Image

Regards,

Touring bikes tend to have double bottle bosses, so I am a bit surprised you are only carrying one bottle?
Though it depends how you are doing ride and dependence on watering holes.
Recently did my usual coast to coast return torquay to minehead which came out shorter at 148 miles due to a short cut on way home, started out with three bottles and bladder pack (3.6 L total) anticipating that I would stop to refill, but day was very cool and did not drink much so did whole trip on that in 12 hrs, poor for me.
I was traveling light but if camping I would get everything in about 60 litres tent and all including a small rucksack, unless it was winter.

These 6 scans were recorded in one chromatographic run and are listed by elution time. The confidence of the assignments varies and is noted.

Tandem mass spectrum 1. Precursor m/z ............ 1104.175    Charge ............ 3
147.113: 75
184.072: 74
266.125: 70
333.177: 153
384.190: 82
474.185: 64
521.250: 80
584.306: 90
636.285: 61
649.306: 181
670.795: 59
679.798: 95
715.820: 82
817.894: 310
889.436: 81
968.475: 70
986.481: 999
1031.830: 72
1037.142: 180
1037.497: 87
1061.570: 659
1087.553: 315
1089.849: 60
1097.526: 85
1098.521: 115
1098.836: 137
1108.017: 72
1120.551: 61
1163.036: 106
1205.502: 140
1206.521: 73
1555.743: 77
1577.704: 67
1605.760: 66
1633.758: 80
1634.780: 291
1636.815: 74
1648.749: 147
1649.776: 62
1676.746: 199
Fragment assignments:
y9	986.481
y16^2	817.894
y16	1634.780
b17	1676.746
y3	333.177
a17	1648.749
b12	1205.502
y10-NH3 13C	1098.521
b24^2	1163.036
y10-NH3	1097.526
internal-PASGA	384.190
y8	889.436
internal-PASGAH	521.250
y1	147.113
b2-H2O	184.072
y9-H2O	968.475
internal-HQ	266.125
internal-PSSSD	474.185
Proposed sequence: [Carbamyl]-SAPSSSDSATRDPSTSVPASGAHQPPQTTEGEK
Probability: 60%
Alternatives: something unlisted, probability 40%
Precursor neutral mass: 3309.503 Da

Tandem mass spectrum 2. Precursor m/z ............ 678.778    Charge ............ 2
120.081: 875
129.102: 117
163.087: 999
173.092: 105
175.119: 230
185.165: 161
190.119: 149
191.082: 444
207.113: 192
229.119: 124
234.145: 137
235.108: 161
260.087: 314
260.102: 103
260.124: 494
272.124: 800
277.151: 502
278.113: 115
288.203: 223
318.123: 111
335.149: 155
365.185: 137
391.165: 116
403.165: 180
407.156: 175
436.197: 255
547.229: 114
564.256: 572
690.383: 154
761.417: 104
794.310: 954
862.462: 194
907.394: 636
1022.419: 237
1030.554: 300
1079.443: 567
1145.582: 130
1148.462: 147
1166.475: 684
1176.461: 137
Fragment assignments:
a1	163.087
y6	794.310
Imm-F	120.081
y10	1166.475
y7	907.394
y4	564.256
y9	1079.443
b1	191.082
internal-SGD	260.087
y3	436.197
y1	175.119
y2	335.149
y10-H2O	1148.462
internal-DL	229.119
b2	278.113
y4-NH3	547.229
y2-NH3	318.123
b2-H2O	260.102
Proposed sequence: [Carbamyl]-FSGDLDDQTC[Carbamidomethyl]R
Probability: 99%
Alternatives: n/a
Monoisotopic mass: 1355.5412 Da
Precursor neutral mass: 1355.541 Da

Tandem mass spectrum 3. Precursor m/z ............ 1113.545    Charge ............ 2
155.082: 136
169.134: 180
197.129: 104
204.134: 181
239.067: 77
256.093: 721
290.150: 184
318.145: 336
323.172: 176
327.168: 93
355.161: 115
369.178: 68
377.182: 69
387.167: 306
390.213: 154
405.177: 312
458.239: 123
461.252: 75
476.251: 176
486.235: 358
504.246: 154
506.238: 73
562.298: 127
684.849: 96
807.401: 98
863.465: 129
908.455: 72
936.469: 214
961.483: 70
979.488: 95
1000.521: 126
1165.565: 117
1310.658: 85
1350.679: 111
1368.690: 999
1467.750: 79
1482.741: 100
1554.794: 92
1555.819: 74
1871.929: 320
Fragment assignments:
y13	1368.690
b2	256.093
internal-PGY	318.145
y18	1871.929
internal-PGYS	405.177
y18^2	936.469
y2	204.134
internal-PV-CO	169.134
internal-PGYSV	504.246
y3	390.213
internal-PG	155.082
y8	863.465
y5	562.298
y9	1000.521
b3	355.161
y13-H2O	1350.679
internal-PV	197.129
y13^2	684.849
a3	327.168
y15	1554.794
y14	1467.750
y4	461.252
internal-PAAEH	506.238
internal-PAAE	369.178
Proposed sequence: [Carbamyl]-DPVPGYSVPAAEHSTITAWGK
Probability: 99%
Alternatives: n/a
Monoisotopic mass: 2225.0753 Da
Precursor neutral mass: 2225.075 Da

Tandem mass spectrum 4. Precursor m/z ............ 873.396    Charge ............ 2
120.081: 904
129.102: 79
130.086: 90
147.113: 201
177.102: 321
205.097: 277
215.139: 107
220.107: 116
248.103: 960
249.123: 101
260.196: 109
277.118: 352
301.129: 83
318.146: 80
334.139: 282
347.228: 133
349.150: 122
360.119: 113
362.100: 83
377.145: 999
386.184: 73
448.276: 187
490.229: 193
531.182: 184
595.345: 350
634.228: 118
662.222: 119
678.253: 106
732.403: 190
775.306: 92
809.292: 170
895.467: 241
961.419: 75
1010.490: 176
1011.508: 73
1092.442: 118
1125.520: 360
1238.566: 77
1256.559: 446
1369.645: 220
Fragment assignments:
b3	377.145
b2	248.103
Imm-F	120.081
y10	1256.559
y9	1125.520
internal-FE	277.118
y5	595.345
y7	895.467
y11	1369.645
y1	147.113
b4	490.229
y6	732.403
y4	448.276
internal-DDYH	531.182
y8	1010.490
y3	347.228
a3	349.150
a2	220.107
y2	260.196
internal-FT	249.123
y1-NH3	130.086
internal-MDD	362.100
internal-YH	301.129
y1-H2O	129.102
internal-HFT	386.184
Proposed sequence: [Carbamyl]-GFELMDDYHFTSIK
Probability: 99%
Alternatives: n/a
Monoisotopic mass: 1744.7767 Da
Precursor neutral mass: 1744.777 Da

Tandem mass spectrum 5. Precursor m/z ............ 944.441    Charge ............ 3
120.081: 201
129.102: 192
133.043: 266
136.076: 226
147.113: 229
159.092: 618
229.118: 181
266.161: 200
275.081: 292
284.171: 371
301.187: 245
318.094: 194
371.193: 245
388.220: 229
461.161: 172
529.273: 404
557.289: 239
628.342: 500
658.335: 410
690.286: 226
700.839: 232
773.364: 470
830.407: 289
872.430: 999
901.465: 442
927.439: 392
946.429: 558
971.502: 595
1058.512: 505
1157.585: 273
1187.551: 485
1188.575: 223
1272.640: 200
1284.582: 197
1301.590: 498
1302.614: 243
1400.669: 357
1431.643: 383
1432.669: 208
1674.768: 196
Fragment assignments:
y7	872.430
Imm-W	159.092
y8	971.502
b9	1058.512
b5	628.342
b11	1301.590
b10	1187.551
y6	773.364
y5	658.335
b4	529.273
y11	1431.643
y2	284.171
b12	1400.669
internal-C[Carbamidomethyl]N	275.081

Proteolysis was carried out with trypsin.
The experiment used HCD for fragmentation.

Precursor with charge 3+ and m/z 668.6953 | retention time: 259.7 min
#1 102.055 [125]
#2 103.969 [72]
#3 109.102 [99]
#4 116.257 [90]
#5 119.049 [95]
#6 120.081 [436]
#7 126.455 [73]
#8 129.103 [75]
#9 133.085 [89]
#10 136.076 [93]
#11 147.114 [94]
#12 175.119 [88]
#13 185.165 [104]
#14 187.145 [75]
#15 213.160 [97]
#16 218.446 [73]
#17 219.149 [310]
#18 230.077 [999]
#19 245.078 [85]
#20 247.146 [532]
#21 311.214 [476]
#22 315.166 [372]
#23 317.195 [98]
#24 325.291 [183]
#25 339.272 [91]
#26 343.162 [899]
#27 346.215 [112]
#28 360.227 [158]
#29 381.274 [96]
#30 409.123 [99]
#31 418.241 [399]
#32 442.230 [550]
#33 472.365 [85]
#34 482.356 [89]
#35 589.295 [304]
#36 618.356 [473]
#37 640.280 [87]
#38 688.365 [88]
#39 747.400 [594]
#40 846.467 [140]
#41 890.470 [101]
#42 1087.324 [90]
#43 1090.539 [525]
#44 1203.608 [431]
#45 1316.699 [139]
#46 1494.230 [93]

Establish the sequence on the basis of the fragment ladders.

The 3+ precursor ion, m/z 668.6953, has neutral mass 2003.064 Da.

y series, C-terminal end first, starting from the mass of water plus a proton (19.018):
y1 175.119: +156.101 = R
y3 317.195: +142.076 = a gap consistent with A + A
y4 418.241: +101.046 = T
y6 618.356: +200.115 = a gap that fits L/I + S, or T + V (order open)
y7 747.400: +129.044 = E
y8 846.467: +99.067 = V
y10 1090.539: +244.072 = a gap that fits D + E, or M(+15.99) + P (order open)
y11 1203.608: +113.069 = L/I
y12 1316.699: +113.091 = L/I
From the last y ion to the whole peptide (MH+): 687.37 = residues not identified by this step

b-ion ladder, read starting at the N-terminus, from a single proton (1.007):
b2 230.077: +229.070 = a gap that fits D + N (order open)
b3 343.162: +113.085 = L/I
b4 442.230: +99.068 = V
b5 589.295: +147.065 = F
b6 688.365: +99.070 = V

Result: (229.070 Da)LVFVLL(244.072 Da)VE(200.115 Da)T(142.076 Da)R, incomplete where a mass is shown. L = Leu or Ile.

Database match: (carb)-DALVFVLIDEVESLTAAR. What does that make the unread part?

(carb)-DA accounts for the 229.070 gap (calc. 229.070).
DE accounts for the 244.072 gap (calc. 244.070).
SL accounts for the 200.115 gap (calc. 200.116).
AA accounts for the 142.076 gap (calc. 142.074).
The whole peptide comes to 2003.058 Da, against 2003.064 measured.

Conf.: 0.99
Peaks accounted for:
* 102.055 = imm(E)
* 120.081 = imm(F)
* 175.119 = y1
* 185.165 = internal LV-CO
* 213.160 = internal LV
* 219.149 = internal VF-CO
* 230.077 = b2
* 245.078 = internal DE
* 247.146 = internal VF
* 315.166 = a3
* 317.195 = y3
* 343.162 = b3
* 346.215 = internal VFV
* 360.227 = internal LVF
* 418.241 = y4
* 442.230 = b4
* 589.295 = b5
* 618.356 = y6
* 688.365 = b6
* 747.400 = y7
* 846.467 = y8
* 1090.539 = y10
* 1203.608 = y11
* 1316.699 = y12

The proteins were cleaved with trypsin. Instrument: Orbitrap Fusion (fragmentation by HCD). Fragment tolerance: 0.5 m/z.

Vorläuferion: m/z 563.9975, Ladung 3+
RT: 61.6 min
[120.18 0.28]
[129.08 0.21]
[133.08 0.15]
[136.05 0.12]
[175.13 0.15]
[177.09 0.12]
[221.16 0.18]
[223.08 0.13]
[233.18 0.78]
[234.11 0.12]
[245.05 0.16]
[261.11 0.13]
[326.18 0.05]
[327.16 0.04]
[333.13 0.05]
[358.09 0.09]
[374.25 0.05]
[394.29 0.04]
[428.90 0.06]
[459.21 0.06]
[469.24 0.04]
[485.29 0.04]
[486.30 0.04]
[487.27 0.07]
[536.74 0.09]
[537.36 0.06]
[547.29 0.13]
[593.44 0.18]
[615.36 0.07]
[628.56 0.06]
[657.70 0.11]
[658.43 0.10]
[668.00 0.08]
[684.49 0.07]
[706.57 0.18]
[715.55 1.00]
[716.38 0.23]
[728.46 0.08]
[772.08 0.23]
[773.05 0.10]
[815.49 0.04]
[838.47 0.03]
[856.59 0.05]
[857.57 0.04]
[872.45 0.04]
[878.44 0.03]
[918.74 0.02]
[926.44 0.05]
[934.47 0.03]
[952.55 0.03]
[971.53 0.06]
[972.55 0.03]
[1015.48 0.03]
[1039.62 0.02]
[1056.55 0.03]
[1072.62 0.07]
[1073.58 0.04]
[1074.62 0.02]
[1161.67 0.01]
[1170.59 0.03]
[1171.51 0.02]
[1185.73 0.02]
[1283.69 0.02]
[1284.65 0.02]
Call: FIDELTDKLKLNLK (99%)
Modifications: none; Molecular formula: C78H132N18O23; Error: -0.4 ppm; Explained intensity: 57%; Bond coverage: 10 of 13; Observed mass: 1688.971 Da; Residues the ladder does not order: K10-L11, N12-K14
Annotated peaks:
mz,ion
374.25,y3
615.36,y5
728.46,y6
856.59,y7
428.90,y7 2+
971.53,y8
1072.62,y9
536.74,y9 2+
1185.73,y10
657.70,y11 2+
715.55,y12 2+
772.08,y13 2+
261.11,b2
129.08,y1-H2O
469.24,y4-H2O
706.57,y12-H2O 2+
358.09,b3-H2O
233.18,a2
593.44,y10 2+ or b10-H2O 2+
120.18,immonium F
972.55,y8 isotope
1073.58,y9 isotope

Water for me remains the biggest drawback as public taps are all gone, so its a river mostly :)


Yes you are right, I could have taken another water bottle however we were stopping regularly at tea houses/cafes. If we do another camping trip I'd like to go a bit lighter as the bike was really heavy which made progress a bit slower. I guess you learn on each trip although clothing and equipment is so much better these days which does help.

Regards,

hamster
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Re: What do you need for cycle touring?

Postby hamster » 9 Oct 2017, 5:22pm

Yes, you are right - every tour you do you learn what was a waste of energy to take...and occasionally what was essential but got left behind... :oops:
I reckon on about 13kg all up for solo touring kit, depending on time of year.

It varys hugely according to personal preference - some are happy to haul creature comforts uphill; others are happy sleeping in a bin bag.